Why Didn't Trump Call Charlottesville Terrorism? He's Thrown The Term Around Before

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This weekend, far-right demonstrators arrived in Charlottesville, Virginia to protest the removal of a Confederate monument. It quickly became clear it was about more than that. In fact, the "Unite the Right" rally on Saturday saw white nationalist, white supremacist, and outright neo-Nazis marching through the streets of Charlottesville, and it culminated in an apparent act of lethal violence, as somebody drove a car directly into a thick of anti-racism counter-protesters, reportedly injuring 19 and killing one. Which raises a compelling question: Why didn't Donald Trump call Charlottesville terrorism when he's so quickly leapt to say so about other acts of chaotic violence?

While it's not possible to crawl inside the president's head, there's one pretty simple potential answer, and if you're a progressive or one of the president's critics, you probably already know where this is going.

Namely: when Trump either knows or has reason to think an attacker is non-white and/or Muslim, and therefore believes it's in his political interests to be get aggressive about it, he jumps to conclusions very quickly, and names exactly what he believes the culprit to be very explicitly.

When the political realities aren't so favorable to him, on the other hand ― such as when a mosque is attacked, or when a racist Oregon man fatally stabs two people on a Portland metro train ― he typically stays silent, either offering no public comment, or heavily qualified ones that come far too late.

To play devil's advocate: You could look at this as a case of a president exercising restraint in the face of uncertain facts ― it's true, for instance, that the police have not yet identified the motive of the person who plowed their car into the demonstrators, although some eyewitnesses have already claimed it was an intentional act of lethal violence.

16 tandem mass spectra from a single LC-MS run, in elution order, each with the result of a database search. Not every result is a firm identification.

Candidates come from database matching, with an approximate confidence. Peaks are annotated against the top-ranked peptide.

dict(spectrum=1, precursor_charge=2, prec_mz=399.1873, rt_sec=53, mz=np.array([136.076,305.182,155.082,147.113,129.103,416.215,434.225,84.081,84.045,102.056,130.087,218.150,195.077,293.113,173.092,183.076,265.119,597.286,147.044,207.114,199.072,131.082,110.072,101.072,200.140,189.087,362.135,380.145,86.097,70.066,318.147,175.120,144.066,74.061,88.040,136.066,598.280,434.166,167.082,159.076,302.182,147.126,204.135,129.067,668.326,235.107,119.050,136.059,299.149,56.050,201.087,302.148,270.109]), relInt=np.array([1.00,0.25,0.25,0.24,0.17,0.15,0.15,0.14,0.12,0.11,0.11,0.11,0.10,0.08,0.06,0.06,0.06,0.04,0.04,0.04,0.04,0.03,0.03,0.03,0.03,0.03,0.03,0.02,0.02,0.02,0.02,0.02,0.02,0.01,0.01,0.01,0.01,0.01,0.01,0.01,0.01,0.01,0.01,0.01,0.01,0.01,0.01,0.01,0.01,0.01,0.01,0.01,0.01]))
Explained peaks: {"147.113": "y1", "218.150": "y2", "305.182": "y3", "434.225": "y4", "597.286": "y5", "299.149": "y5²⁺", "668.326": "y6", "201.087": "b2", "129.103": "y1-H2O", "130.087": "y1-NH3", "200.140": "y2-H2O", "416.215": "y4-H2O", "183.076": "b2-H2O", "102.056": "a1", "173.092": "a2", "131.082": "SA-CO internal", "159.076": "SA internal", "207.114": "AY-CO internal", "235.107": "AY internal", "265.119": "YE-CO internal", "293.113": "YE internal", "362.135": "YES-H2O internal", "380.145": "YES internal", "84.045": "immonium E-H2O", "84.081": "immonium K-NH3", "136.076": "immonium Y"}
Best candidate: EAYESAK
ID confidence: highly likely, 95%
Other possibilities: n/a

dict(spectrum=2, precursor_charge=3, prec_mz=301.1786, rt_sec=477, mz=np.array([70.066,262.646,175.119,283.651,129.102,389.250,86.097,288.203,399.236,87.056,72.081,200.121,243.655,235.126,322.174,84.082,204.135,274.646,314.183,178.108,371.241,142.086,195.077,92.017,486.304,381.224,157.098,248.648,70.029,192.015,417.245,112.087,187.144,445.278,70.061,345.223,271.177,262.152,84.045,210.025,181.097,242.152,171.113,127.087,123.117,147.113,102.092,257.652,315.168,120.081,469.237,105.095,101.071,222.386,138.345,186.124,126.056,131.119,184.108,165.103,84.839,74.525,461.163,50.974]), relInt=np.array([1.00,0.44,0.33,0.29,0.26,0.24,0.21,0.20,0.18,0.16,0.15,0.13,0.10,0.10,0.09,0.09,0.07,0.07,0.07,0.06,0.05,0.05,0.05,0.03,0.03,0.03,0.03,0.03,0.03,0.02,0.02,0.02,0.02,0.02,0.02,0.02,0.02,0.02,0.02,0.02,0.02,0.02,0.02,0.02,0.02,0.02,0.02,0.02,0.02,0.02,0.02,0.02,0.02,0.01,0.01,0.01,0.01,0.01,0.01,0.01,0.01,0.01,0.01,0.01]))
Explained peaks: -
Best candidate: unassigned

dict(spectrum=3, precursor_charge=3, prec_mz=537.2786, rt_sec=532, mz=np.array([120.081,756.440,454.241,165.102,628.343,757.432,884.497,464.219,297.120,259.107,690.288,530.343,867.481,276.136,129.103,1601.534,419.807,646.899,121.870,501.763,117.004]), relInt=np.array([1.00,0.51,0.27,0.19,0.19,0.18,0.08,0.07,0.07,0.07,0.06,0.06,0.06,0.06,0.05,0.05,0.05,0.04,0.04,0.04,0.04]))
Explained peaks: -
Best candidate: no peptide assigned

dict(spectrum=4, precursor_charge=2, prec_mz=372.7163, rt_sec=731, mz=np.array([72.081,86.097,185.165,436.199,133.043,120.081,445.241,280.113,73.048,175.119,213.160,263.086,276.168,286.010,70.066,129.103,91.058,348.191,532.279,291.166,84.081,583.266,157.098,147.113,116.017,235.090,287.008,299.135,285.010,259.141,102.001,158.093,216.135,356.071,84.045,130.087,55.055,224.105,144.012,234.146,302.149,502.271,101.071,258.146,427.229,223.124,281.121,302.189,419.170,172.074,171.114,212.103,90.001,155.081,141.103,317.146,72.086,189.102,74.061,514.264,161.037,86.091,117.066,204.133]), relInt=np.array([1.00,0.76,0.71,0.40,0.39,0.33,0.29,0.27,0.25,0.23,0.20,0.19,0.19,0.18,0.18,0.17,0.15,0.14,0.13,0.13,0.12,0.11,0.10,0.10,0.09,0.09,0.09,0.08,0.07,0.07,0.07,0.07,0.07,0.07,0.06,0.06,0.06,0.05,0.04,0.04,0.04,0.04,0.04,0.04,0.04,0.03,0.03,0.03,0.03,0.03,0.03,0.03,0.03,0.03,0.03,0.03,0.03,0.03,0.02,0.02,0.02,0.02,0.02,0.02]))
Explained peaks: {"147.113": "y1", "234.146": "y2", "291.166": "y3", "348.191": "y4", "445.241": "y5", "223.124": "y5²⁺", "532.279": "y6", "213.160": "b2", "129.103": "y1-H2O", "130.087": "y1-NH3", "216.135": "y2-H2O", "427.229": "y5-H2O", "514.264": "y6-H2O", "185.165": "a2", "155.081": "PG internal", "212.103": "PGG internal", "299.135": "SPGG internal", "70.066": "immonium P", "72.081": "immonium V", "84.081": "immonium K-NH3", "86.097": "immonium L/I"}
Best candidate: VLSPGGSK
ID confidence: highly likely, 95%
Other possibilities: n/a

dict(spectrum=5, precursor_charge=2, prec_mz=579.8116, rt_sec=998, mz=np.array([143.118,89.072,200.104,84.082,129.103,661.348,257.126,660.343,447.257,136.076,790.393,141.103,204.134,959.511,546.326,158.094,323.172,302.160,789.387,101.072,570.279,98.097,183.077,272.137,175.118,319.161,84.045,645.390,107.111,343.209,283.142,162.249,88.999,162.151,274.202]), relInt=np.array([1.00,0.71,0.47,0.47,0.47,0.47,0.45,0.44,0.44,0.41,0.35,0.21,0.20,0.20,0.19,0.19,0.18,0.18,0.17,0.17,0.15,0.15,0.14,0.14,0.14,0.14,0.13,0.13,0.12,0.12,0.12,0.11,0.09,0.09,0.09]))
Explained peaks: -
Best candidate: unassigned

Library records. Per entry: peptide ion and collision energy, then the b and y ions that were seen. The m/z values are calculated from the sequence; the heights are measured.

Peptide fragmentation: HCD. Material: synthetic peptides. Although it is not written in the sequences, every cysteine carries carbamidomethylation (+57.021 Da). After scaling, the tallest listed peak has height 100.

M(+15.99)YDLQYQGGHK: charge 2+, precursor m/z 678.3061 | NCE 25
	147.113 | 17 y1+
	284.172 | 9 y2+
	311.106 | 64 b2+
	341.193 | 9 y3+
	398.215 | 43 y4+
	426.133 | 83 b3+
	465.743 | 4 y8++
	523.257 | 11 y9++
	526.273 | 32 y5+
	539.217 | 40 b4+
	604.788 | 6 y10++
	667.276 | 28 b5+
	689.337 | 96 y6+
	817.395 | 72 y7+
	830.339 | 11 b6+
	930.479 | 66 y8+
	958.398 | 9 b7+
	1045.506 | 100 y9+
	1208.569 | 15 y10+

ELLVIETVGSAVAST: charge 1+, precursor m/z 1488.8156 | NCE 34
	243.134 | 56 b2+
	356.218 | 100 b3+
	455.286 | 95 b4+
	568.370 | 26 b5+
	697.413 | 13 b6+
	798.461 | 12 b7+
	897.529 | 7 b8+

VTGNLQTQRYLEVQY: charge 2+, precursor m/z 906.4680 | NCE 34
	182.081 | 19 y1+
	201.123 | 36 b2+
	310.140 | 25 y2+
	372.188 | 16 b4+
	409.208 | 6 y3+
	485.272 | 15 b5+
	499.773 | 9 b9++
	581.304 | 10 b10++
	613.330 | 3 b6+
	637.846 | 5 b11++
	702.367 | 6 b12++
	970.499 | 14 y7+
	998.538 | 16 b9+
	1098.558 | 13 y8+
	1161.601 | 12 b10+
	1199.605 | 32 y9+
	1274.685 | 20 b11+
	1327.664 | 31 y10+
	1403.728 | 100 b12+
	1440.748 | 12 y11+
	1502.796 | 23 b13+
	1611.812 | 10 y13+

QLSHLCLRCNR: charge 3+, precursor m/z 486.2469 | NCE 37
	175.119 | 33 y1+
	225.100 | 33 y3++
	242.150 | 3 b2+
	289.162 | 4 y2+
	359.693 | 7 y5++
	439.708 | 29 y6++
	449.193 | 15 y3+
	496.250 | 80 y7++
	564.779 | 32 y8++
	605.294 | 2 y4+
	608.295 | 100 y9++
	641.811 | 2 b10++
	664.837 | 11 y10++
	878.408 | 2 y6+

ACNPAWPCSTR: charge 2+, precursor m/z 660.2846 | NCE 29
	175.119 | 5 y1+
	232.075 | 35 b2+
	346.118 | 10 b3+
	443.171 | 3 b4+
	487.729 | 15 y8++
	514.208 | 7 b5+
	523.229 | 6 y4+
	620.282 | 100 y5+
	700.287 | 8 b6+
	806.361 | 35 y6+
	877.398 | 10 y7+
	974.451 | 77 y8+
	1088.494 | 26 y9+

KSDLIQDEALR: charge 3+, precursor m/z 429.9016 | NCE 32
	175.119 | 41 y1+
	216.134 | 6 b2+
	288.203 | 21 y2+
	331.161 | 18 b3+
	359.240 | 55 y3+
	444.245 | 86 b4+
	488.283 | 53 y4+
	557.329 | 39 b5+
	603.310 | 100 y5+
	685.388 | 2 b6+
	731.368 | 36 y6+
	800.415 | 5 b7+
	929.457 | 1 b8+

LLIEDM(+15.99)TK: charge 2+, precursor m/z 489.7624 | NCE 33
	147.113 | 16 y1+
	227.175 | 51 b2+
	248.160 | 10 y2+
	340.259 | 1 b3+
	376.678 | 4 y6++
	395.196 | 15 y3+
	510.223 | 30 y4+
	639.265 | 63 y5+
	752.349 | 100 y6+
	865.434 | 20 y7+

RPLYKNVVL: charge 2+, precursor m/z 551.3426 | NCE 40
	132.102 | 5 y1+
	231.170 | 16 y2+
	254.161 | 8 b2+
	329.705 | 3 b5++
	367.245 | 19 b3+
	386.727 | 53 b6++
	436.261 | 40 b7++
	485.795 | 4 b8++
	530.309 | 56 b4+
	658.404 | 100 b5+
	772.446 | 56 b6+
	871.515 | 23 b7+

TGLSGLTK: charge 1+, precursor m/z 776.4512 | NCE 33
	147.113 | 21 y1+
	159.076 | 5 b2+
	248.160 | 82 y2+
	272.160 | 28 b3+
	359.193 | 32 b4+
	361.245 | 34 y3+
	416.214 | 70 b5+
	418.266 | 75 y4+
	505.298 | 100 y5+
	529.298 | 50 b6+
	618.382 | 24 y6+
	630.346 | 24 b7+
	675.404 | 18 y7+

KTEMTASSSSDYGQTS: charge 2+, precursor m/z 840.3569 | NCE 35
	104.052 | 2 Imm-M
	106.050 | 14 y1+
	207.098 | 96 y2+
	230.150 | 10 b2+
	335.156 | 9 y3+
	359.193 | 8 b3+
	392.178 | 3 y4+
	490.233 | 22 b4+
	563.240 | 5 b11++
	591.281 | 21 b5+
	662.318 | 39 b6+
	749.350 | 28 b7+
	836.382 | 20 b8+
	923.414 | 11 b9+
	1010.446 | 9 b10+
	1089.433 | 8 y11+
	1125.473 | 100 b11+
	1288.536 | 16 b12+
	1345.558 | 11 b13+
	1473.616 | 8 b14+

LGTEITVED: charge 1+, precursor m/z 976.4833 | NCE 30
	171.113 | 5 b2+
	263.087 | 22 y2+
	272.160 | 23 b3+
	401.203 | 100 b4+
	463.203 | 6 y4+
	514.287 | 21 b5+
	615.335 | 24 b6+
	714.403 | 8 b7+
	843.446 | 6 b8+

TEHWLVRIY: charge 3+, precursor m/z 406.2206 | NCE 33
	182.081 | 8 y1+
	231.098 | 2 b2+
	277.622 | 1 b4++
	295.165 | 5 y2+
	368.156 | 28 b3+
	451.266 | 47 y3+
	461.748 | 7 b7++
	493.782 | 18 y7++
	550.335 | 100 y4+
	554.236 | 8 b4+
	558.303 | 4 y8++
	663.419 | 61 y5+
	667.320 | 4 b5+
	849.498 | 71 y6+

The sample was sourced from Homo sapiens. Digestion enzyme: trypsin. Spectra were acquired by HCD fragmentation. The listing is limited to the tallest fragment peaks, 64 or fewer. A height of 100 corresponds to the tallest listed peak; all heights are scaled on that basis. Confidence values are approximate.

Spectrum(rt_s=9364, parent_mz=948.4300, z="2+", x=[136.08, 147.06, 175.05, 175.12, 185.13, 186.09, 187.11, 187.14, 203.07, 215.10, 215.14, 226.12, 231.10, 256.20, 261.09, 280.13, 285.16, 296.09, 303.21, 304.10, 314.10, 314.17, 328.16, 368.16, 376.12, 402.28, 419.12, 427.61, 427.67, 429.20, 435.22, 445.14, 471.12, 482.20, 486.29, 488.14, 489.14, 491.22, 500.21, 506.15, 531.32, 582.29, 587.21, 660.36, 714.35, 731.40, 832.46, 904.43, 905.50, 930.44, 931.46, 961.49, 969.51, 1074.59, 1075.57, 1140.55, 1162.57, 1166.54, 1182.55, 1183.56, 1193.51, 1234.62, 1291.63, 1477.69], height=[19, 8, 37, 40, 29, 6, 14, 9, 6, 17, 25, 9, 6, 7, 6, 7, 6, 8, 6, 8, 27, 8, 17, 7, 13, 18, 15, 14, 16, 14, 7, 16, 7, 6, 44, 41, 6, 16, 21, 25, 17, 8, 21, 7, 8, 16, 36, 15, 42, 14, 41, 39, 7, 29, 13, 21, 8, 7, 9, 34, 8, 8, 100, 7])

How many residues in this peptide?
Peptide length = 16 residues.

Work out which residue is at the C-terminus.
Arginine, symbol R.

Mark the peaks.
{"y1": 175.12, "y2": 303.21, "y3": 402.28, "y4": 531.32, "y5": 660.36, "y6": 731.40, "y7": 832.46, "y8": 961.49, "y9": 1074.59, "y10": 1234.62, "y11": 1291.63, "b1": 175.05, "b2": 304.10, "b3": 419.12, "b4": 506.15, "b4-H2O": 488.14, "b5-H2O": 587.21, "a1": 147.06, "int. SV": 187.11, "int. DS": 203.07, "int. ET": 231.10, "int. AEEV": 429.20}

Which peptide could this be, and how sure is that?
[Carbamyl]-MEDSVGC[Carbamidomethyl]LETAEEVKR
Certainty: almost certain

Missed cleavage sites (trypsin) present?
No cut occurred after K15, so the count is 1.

But that explanation doesn't hold water, thanks to Trump's extreme haste to declare things terrorism when he's got a reasonable assurance of the religion and skin color of the perpetrators ― like his responses to last year's Pulse nightclub shooting in Orlando, Florida, or to San Bernardino, or to London in June.

To say nothing of when he wrongly identified an arson incident at a casino in the Philippines as terrorism back in June, a remark that reportedly elicited laughter from some of his intelligence officials. Or when he swiftly ― and once again, wrongly ― blamed terrorism for the hijacking of an EgyptAir flight, when the actual motivations of the hijacker had nothing to do with inciting terror.

Contrast this against another notable instance where he failed to call something terrorism ― when a white gunman, reportedly himself a Trump supporter, shot up a mosque in the Canadian province of Quebec. Simply put, he's done this sort of thing a lot, and he hasn't been that subtle about it.

Furthermore, Trump repeatedly attacked both former president Barack Obama and former Democratic nominee Hillary Clinton for failing to identify acts of violence by Muslims or militant Islamic groups as "radical Islamic terror." Given an opportunity to denounce white supremacist terror, however, he decided to pass.

In short, while it's impossible to say for a certainty, the simplest answer is sometimes the one most likely to be correct. In both word and deed, Trump hasn't given anyone any reason to doubt that his snap reactions to these sorts of incidents are rooted in race, religion, and politics more than any sense of factual accuracy or morality.